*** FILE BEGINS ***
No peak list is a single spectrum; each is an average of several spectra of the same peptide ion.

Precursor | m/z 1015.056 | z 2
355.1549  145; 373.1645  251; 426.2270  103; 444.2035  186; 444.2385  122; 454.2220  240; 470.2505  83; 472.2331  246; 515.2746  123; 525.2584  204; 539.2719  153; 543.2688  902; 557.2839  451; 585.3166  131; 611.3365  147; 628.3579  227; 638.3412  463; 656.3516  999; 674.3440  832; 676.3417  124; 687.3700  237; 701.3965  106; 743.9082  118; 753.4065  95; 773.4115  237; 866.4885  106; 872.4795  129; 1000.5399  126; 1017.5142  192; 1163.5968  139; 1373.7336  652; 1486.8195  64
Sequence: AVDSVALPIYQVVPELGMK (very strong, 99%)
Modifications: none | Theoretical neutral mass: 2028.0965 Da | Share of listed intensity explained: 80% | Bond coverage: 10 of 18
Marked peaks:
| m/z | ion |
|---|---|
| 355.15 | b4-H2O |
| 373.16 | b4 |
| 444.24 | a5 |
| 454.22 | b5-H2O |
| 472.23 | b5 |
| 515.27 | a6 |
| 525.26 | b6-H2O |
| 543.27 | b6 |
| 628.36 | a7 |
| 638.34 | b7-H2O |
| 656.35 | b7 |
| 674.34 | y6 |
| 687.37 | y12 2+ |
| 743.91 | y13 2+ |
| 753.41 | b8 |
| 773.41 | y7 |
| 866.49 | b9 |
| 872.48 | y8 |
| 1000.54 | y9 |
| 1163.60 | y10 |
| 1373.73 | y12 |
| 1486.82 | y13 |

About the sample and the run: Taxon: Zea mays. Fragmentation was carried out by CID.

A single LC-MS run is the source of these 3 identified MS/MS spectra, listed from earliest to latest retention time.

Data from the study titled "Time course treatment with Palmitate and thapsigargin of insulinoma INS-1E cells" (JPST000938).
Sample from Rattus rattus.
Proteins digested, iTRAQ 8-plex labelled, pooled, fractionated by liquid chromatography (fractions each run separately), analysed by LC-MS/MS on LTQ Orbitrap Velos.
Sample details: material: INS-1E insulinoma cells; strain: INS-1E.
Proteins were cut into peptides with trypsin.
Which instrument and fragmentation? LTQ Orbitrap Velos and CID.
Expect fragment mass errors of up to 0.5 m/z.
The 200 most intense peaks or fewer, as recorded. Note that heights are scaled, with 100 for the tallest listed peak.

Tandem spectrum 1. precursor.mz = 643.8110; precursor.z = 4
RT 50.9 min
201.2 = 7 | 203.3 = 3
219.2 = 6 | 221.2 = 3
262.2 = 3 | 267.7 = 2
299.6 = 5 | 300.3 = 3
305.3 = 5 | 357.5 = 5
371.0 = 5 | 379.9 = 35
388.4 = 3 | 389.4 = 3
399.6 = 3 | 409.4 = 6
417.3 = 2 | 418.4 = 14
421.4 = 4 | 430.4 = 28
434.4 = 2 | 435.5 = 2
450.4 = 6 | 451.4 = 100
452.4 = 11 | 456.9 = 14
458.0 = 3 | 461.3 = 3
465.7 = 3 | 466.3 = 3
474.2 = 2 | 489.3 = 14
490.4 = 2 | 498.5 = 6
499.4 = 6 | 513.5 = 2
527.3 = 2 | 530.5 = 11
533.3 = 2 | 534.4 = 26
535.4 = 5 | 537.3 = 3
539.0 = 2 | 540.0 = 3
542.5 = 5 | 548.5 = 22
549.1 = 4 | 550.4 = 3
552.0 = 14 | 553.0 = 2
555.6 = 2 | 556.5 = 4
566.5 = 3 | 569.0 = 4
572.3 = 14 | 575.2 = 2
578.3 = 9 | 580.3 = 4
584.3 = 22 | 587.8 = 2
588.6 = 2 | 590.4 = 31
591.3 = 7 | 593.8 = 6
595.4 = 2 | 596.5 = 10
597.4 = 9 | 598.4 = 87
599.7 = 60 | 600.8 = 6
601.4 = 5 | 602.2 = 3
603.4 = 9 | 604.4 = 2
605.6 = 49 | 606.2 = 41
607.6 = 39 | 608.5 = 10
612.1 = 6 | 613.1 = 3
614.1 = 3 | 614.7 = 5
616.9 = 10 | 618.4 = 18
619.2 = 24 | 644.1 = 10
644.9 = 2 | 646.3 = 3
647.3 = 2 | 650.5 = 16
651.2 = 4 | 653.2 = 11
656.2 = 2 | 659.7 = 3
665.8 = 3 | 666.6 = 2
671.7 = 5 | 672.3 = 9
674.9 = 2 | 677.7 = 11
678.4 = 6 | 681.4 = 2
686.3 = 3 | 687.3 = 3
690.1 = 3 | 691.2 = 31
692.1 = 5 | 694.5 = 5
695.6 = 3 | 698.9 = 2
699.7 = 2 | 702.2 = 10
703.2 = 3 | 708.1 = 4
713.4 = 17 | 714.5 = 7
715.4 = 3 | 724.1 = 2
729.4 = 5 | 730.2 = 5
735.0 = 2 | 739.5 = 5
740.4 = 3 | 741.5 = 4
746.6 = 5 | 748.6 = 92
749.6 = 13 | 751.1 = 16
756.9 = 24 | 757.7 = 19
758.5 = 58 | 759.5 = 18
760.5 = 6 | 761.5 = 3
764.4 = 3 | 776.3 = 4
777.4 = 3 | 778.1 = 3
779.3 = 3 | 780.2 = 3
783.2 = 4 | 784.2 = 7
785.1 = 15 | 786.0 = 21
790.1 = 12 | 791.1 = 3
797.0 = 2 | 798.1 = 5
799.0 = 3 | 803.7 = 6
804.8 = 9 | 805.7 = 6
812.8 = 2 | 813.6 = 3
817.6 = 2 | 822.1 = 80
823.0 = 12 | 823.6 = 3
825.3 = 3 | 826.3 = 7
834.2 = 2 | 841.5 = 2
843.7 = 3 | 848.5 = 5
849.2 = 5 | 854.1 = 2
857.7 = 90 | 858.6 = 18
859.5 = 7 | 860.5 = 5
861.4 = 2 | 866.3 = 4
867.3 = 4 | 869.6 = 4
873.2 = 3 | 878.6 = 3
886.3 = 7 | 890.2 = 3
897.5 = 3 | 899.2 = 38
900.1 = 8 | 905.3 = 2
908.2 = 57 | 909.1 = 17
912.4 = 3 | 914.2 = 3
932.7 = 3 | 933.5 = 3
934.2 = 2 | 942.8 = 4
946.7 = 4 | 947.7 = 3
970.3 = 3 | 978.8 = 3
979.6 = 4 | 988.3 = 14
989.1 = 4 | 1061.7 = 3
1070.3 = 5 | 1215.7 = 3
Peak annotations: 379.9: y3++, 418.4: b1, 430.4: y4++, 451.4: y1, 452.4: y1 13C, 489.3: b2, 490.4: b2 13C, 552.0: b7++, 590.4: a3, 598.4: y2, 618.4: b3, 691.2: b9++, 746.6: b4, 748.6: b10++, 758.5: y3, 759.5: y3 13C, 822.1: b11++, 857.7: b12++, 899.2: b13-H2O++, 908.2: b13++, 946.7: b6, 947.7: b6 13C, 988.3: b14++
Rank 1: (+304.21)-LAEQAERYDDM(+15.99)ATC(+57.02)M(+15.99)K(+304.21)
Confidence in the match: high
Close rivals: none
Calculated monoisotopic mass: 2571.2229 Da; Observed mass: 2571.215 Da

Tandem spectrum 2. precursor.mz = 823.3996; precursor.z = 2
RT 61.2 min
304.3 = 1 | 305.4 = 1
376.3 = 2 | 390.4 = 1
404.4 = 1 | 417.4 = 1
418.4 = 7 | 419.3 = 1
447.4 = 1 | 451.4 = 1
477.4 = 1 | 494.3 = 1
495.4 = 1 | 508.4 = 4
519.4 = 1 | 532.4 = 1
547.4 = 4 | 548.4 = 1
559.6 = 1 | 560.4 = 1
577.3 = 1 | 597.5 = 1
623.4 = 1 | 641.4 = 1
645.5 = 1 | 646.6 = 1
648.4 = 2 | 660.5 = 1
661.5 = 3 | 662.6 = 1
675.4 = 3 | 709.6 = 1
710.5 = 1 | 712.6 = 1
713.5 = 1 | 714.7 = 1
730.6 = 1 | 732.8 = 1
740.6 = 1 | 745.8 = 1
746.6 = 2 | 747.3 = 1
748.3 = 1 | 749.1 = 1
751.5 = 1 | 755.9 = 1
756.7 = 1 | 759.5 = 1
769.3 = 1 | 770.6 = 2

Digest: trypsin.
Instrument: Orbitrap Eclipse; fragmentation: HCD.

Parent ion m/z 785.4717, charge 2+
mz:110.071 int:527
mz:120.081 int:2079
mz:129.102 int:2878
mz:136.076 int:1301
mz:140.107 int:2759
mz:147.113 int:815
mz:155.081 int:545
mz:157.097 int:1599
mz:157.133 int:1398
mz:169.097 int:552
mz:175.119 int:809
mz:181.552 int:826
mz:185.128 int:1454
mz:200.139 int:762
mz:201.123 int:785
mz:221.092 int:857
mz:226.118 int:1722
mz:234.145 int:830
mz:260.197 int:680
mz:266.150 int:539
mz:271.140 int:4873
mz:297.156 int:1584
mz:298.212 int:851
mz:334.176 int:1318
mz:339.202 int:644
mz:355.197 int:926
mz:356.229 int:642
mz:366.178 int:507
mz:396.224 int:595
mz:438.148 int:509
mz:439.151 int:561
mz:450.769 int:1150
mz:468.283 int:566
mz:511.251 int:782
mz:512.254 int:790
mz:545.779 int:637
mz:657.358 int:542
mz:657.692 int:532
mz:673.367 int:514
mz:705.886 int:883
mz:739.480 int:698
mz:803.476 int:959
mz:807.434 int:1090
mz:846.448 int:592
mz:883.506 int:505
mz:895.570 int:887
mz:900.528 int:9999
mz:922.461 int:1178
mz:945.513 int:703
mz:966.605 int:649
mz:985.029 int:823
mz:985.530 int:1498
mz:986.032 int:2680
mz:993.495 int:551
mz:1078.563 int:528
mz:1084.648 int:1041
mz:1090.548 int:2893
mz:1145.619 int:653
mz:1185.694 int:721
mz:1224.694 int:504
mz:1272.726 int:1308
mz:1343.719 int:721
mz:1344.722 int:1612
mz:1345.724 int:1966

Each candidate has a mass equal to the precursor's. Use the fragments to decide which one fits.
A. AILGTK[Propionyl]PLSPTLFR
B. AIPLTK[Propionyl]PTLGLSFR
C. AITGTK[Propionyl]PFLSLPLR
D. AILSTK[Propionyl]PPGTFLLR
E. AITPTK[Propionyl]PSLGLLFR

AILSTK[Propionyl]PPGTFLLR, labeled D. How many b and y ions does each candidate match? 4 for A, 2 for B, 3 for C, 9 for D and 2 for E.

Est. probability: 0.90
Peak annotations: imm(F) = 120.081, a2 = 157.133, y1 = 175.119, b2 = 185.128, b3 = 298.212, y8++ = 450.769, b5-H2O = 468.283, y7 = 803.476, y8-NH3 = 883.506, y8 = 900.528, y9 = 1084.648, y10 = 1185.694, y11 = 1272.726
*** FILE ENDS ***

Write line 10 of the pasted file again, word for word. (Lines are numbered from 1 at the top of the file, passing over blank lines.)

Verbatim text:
| 373.16 | b4 |